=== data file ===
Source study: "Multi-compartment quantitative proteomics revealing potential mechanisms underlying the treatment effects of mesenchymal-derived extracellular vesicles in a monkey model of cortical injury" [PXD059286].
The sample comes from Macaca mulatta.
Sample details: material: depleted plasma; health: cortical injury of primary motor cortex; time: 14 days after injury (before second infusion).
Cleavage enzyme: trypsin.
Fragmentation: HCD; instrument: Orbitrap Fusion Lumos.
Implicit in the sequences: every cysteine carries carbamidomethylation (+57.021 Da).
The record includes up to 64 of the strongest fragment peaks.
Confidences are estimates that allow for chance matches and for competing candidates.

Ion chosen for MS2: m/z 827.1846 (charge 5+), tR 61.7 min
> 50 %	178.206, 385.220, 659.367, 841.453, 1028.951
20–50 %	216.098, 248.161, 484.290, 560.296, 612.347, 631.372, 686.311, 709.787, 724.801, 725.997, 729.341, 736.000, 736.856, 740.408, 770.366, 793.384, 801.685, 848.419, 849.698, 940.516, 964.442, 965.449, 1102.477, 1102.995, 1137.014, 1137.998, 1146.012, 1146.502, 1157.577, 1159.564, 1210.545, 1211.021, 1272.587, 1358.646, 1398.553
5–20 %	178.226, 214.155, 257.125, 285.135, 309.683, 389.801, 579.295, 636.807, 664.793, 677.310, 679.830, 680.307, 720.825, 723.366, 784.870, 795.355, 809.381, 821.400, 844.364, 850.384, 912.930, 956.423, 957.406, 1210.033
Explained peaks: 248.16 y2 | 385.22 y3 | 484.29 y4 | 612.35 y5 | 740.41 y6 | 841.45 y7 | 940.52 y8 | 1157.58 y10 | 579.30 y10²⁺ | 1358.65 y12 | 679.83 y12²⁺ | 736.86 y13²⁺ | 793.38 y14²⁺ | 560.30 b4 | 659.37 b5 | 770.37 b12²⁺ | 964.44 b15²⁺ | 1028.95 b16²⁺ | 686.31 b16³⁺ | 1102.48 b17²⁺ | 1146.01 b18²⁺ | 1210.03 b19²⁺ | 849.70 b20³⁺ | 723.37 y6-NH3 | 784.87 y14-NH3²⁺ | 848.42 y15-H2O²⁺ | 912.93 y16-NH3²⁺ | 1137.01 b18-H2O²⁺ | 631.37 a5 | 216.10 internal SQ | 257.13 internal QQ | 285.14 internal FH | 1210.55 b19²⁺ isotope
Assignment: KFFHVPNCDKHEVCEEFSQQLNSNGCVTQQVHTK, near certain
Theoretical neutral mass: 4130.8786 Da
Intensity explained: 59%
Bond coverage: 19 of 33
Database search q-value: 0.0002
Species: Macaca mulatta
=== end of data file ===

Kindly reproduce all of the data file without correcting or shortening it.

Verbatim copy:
Source study: "Multi-compartment quantitative proteomics revealing potential mechanisms underlying the treatment effects of mesenchymal-derived extracellular vesicles in a monkey model of cortical injury" [PXD059286].
The sample comes from Macaca mulatta.
Sample details: material: depleted plasma; health: cortical injury of primary motor cortex; time: 14 days after injury (before second infusion).
Cleavage enzyme: trypsin.
Fragmentation: HCD; instrument: Orbitrap Fusion Lumos.
Implicit in the sequences: every cysteine carries carbamidomethylation (+57.021 Da).
The record includes up to 64 of the strongest fragment peaks.
Confidences are estimates that allow for chance matches and for competing candidates.

Ion chosen for MS2: m/z 827.1846 (charge 5+), tR 61.7 min
> 50 %	178.206, 385.220, 659.367, 841.453, 1028.951
20–50 %	216.098, 248.161, 484.290, 560.296, 612.347, 631.372, 686.311, 709.787, 724.801, 725.997, 729.341, 736.000, 736.856, 740.408, 770.366, 793.384, 801.685, 848.419, 849.698, 940.516, 964.442, 965.449, 1102.477, 1102.995, 1137.014, 1137.998, 1146.012, 1146.502, 1157.577, 1159.564, 1210.545, 1211.021, 1272.587, 1358.646, 1398.553
5–20 %	178.226, 214.155, 257.125, 285.135, 309.683, 389.801, 579.295, 636.807, 664.793, 677.310, 679.830, 680.307, 720.825, 723.366, 784.870, 795.355, 809.381, 821.400, 844.364, 850.384, 912.930, 956.423, 957.406, 1210.033
Explained peaks: 248.16 y2 | 385.22 y3 | 484.29 y4 | 612.35 y5 | 740.41 y6 | 841.45 y7 | 940.52 y8 | 1157.58 y10 | 579.30 y10²⁺ | 1358.65 y12 | 679.83 y12²⁺ | 736.86 y13²⁺ | 793.38 y14²⁺ | 560.30 b4 | 659.37 b5 | 770.37 b12²⁺ | 964.44 b15²⁺ | 1028.95 b16²⁺ | 686.31 b16³⁺ | 1102.48 b17²⁺ | 1146.01 b18²⁺ | 1210.03 b19²⁺ | 849.70 b20³⁺ | 723.37 y6-NH3 | 784.87 y14-NH3²⁺ | 848.42 y15-H2O²⁺ | 912.93 y16-NH3²⁺ | 1137.01 b18-H2O²⁺ | 631.37 a5 | 216.10 internal SQ | 257.13 internal QQ | 285.14 internal FH | 1210.55 b19²⁺ isotope
Assignment: KFFHVPNCDKHEVCEEFSQQLNSNGCVTQQVHTK, near certain
Theoretical neutral mass: 4130.8786 Da
Intensity explained: 59%
Bond coverage: 19 of 33
Database search q-value: 0.0002
Species: Macaca mulatta